Monday, March 29, 2010

My Ten Most Influential Books

Cheers to Patti for making me think up this list: ten books that have influenced me most. It was interesting to see what pattern they show. Anyway, here she goes:

Pippi Longstocking by Astrid Lundgren
If you’ve been following my blog a while, you know how much I love Pippi. Pippi taught me that freckles are great, and being different is cool. We need a YA Pippi, one who doesn’t worry so much about which hot boy to choose, but instead thinks of different ways to use a wedding dress. Like as a hammock for her veranda.


The BFG by Roald Dahl
I loved disappearing into Roald Dahl’s books—they’re the ones I read with a flashlight, under the covers, when I should’ve been sleeping. If I had to pinpoint where my passion for reading began, it would be with this book.

Crusade in Jeans by Thea Beckman
This one’s one of my favorite middle-grade books—it taught me history can be cool.

Bonjour Tristesse by Francoise Sagan
I read this in my early teens and again as an adult. I think the writer was in her teens when she wrote it.

The ABC Murders by Agatha Christie
Agatha Christie showed me how much I love a good mystery. I devoured her books.

John Sanford’s Prey series
After I didn’t read for almost ten years (shame on me), a friend gave me one of Sanford’s paperbacks to read while I was on bed rest (pregnant with first daughter). This book reignited my passion for reading.

A is for Alibi by Sue Grafton
Sue Grafton taught me that mysteries are cool, and that they’re even cooler with a butt-kicking protag.

The Safe House by Nicci French
This book taught me how to create the perfect twist—read it and you’ll know what I’m talking about. I hope to write a suspense like that some day.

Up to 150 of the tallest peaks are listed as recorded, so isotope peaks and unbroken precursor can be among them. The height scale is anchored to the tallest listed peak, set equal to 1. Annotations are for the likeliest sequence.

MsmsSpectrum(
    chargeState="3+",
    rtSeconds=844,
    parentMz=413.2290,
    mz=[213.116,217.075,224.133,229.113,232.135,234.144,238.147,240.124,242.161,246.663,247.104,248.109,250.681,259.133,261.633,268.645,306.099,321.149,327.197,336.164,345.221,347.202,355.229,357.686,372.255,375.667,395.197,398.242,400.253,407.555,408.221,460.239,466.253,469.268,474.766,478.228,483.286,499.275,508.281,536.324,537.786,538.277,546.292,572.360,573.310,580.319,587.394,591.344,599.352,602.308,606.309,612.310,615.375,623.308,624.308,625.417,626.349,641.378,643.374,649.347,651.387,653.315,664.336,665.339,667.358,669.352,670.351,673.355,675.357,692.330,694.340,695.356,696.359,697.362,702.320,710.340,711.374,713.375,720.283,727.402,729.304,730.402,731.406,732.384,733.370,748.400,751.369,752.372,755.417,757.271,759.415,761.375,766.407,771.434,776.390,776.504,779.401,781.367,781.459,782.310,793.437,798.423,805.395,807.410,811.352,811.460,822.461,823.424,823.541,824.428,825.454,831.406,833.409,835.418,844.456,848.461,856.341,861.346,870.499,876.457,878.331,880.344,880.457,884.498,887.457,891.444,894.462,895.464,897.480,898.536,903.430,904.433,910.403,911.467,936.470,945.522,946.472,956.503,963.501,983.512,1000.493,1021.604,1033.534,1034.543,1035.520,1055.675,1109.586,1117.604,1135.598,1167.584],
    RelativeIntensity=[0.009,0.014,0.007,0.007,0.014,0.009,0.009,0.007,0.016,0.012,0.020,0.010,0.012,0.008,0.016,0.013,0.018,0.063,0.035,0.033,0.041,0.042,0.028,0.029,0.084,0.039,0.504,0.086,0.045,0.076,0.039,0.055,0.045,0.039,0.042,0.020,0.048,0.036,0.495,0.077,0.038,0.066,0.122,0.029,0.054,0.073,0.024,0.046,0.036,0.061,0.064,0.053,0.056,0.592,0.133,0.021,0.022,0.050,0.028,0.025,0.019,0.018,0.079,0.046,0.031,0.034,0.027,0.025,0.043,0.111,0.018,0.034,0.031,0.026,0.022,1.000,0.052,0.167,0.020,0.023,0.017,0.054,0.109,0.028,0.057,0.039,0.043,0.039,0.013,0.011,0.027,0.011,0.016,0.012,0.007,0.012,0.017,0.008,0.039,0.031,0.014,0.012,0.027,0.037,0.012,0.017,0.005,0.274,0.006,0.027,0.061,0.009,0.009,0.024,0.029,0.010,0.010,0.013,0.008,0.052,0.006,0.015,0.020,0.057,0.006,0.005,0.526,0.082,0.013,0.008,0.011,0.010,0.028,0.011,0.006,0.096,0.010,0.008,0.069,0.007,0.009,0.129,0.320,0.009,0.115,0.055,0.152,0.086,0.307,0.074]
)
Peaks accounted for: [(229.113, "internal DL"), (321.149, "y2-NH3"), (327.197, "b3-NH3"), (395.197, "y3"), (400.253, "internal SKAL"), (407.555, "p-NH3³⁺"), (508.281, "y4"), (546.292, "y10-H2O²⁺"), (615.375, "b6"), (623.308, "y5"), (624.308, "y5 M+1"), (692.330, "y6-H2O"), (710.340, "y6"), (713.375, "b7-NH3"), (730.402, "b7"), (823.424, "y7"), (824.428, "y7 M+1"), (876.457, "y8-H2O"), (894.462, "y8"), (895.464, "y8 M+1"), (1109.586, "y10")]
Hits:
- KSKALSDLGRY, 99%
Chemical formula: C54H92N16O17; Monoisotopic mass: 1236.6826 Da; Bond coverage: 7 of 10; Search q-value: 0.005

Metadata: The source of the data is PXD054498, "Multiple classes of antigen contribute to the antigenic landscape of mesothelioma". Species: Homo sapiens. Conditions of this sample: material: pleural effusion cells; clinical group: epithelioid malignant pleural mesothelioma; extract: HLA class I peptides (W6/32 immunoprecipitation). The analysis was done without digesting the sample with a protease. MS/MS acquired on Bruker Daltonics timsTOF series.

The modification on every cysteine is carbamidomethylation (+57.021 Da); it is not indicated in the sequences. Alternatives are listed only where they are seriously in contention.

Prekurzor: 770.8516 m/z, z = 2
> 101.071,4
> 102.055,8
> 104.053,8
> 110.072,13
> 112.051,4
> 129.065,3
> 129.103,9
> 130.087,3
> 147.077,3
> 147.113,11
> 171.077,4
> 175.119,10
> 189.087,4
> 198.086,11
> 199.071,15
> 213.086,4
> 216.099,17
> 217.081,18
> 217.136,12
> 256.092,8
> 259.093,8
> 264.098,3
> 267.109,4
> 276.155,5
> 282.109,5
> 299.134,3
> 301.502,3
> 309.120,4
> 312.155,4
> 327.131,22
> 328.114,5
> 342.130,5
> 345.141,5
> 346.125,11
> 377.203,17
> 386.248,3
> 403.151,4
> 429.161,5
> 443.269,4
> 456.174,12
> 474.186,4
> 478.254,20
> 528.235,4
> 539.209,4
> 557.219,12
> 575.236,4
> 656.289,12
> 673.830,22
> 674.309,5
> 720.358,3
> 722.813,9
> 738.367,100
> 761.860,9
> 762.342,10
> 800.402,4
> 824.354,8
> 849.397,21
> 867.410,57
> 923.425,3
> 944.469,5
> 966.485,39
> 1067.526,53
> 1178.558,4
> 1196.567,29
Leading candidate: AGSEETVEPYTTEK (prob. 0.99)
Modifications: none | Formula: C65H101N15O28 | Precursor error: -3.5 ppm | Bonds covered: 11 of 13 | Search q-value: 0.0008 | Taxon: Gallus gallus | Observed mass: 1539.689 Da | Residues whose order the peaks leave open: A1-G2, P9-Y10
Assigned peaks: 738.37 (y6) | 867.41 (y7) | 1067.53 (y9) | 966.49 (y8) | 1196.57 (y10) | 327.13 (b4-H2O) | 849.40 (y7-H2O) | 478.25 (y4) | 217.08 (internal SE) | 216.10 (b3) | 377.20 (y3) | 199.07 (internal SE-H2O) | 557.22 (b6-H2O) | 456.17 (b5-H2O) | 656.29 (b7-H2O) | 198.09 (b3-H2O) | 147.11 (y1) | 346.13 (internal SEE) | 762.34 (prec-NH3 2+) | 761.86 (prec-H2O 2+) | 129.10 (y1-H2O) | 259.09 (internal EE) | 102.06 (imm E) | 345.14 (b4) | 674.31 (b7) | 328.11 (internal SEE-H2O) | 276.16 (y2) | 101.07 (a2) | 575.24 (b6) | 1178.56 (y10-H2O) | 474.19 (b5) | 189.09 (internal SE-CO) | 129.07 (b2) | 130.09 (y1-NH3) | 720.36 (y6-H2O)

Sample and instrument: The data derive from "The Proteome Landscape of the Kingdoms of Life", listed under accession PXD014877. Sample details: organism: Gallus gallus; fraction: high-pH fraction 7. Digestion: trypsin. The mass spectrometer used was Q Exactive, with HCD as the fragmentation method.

Drums, Girls, and Dangerous Pie by Jordan Sonnenblick
This book was recommended to me when I was thinking about writing YA, and I absolutely fell in love with the book and the genre. Best YA voice. Ever.


Rat Life by Tedd Arnold
My most recent pick, this YA is a perfect example of great crime fiction written for teens. It’s a favorite of mine—wish I could write like that.

So, what books are on your list?

4 comments:

  1. I came this close to putting an Agatha Christie on my list because I think PERIL AT END HOUSE was the first adult crime fiction I read. I was Pippi Longstocking, wanted my braids to stick out like hers, to have those adventures.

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  2. Pippi is cool :-) Agatha Christie was such a great way for me to be introduced to mystery at a young age (I think I was 10 when I started reading her books).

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  3. Stieg Larsson, who wrote THE GIRL WITH THE DRAGON TATTOO, said he was updating Pippi Longstocking by creating his character Lisbeth Salander. Wonderful list! I went through an Agatha Christie phase when I was a teenager, read dozens of them. Now, I'm going back and reading the titles I missed.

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  4. Will have to read that one, George--thanks for the tip!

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